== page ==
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Bill Gates is optimistic about climate innovation, even though the 1.5C goal is not possible.

Bill Gates thinks of himself as a realist when it comes to climate change, even if that means admitting that the world can’t keep warming to 1.5 degrees Celsius.

“Given the size of our industrial economy as a whole,” he said, “we’re going to have to do mind-boggling work” to keep warming below 2 degrees.


But what about the 1.5 °C goal in the Paris Agreement? Gates told Reuters in a video interview that no one wants to be “the first to say it,” but the math shows that it’s no longer possible.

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The software developer-turned-philanthropist was still optimistic about climate innovation. He listed a number of areas where funding from the Breakthrough Energy Group, which Gates started in 2015, was helping to advance low-carbon technologies.

Gates has put more than $2 billion into technologies that help the environment, such as direct air capture, solar energy, and nuclear fission. TerraPower, a fission company that has been a part of Breakthrough for 14 years, wants to have a demo reactor running by 2030.

Gates, who helped start Microsoft Corp., said that these things take time (NASDAQ: MSFT).

Gates talked to Reuters before his annual letter came out. He talked about 2022 and what he was most excited about for the coming year.


He gave $20 billion of his money to the Gates Foundation’s endowment. The Gates Foundation plans to spend an extra $3 billion on public health and education over the next few years.

He also praised Warren Buffett for his help, which, according to Gates, has been worth $45 billion since 2006 when the value of Berkshire Hathaway (NYSE: BRKa) stock is taken into account.

Breakthrough Energy, on the other hand, is not part of the Gates Foundation. In his letter to shareholders, Gates says that philanthropy alone can’t solve the problem of climate change.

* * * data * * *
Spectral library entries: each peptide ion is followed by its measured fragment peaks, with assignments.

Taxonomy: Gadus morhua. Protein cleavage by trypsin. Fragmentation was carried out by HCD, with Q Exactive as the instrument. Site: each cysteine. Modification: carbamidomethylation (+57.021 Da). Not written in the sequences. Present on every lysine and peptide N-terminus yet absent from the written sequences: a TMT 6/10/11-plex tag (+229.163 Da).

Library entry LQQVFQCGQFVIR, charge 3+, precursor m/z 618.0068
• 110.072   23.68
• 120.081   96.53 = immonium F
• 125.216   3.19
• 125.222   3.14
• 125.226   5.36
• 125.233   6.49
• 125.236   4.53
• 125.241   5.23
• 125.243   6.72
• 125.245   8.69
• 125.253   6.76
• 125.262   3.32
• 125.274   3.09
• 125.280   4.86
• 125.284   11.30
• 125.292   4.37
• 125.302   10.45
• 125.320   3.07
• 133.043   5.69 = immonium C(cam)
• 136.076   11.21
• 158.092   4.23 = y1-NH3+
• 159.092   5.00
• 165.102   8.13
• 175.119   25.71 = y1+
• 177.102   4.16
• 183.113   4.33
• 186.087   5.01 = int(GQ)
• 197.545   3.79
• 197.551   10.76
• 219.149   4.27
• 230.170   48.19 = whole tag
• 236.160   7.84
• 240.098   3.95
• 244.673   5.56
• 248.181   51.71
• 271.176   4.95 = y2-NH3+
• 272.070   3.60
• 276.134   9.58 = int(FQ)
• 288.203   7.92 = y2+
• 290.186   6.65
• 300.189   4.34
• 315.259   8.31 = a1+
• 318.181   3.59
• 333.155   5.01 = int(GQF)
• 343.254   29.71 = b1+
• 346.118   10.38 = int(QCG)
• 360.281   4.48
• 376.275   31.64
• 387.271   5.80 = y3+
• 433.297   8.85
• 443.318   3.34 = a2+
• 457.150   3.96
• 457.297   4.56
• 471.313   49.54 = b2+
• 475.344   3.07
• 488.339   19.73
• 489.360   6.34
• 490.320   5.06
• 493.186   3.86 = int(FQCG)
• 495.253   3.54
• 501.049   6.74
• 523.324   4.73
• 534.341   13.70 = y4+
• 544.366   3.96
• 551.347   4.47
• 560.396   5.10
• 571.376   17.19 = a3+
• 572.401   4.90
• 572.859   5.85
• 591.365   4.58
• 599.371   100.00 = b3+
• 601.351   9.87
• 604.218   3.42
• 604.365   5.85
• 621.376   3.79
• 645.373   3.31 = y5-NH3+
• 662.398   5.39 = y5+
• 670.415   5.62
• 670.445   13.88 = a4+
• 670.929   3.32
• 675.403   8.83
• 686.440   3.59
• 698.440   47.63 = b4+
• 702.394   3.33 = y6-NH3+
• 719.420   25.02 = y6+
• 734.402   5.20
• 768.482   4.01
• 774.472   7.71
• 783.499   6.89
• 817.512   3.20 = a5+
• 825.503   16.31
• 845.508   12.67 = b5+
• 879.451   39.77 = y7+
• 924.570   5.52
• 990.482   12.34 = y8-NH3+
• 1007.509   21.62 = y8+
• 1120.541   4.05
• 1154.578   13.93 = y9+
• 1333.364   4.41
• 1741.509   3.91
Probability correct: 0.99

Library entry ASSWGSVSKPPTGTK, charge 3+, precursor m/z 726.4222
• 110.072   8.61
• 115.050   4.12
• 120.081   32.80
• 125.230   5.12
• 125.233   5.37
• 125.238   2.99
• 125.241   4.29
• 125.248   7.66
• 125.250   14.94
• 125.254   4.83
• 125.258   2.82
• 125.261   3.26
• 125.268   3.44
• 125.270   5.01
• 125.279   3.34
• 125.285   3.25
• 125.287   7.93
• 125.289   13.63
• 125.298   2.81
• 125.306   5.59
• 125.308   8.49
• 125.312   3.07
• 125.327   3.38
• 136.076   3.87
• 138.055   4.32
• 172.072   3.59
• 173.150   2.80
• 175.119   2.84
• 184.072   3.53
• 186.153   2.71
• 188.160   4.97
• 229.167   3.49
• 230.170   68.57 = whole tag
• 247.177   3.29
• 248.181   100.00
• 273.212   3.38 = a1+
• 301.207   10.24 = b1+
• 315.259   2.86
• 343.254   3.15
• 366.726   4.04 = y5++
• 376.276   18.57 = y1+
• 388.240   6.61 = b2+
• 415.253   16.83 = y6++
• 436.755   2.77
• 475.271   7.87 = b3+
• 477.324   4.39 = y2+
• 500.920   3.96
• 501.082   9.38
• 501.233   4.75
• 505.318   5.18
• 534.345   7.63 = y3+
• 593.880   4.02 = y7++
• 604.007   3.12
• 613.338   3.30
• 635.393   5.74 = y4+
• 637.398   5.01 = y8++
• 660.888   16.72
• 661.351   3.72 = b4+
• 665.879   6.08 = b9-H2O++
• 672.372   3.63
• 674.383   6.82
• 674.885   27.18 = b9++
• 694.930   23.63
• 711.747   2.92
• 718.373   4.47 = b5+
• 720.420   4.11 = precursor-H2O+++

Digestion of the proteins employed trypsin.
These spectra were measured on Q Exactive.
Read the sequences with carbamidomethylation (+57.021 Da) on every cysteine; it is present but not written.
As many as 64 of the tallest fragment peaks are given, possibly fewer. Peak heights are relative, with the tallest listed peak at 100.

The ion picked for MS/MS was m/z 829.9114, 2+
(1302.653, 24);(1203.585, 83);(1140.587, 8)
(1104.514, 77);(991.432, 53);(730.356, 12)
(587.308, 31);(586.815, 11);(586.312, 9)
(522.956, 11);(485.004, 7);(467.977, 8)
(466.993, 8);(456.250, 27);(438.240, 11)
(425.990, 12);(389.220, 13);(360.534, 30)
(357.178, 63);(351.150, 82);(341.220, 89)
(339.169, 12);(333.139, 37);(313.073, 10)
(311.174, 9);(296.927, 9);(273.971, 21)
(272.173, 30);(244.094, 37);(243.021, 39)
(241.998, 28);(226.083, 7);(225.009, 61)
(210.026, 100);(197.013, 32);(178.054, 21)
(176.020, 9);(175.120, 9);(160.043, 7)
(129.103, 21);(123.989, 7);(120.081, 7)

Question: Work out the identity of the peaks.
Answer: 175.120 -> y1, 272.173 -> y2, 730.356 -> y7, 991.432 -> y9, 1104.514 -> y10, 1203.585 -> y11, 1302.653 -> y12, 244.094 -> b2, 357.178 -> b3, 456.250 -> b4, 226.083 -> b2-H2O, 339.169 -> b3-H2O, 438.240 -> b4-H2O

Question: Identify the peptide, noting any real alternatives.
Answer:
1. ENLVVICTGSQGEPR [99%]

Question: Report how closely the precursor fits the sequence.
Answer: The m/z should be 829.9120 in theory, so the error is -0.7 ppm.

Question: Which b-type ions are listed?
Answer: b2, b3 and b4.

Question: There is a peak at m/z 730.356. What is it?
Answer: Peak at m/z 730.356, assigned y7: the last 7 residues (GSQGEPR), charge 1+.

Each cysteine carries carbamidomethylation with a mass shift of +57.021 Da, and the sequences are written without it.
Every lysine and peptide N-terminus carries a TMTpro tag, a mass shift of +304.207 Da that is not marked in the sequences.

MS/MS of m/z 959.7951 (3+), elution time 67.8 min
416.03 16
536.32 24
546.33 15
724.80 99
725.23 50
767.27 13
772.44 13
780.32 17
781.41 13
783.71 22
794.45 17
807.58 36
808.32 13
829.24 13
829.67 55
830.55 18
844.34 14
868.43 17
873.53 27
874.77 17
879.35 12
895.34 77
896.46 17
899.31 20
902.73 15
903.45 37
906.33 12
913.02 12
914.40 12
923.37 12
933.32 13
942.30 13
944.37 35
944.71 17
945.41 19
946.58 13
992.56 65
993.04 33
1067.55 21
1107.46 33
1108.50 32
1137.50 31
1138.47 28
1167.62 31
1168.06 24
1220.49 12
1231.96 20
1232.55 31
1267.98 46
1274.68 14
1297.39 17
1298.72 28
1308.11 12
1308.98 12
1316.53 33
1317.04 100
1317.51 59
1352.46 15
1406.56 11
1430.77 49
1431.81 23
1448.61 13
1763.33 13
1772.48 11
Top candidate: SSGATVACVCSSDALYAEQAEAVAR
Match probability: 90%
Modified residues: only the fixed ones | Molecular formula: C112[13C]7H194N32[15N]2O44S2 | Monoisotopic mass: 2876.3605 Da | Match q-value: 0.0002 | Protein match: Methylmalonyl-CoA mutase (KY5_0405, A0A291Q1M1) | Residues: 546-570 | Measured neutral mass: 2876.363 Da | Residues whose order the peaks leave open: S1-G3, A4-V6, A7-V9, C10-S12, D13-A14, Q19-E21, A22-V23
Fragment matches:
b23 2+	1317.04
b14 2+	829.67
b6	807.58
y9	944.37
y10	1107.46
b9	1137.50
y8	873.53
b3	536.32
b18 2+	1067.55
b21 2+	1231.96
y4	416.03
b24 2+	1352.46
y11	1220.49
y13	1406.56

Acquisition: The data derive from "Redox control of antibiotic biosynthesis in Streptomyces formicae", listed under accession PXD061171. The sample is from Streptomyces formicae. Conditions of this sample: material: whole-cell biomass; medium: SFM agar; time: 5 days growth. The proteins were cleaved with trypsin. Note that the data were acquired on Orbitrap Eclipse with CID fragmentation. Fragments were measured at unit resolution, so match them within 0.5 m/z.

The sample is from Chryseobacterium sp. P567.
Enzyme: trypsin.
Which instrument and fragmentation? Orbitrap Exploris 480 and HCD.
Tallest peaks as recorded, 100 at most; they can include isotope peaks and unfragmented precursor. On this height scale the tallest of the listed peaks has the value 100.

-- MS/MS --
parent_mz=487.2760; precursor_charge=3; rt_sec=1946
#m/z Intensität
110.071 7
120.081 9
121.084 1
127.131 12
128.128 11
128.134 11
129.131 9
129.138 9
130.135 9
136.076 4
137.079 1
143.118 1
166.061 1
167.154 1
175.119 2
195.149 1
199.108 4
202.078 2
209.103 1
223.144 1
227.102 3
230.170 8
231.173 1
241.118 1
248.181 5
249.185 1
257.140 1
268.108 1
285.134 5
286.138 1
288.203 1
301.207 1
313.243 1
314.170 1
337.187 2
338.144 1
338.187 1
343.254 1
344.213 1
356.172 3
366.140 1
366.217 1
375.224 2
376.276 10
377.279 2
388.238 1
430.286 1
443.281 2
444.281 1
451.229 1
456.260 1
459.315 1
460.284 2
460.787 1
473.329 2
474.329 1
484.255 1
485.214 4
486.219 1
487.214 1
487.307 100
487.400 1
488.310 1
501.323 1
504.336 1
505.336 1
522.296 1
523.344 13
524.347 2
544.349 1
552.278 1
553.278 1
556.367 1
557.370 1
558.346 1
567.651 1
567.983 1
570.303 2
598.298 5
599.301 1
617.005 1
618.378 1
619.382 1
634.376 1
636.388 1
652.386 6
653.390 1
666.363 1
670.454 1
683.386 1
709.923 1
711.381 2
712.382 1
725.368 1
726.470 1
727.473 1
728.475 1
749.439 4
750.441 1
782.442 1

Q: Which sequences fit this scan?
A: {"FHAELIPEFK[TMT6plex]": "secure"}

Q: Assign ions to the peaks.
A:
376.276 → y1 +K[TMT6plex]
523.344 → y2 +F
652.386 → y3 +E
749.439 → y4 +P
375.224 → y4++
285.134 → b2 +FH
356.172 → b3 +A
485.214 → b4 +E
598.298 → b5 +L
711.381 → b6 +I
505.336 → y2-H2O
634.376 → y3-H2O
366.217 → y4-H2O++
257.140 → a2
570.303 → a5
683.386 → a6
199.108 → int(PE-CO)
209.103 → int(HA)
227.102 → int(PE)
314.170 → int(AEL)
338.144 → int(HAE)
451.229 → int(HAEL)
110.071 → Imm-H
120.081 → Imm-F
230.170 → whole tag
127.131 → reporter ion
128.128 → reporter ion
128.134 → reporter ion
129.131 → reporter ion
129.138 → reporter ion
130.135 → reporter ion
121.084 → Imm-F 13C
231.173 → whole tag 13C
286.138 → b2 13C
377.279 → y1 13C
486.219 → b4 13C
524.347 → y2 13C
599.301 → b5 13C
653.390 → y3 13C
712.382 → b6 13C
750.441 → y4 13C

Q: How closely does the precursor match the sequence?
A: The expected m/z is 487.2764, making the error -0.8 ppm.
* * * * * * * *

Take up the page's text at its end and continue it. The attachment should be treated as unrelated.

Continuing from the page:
He told Reuters, “There’s not enough money, so you have to come up with new ideas.” “There’s just no way that it can be done by force of will.”

He says that companies need money and technical help to get their low-carbon ideas past the pilot stage and then scale up production. But any money made by Breakthrough Energy goes back into the group or to the foundation.


Some of the breakthrough companies working on Direct Air Capture (DAC), which is a way to pull CO2 right out of the air, are hoping to get some of the $3.5 billion in new U.S. contracts to build DAC plants and pay for research grants.

“We have a number of direct air capture companies that will bid on being a part of those projects,” he said, adding that the recent Inflation Reduction Act has made climate innovation more likely. He didn’t say more about what the DAC companies were going to do.

He said that the steel and cement industries have made “fantastic” progress in manufacturing, which is different from how he felt about that sector just two years ago.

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About a third of the world’s greenhouse gas emissions come from the manufacturing industry.

Now, “there’s no area of climate change mitigation where I feel like, ‘Oh, that’s really covered,'” he said.

Instead, he said that now that the world is going to warm by more than 1.5C, the challenge is to help people adjust to a harsher, hotter future.

“In addition to reducing the effects of climate change, which will still be the biggest part of Breakthrough Energy’s investment, we will also pay for work related to adaptation.” This could mean using technology to help stop forest fires, building structures like coral reefs to stop flooding, or making crop strains that can survive drought.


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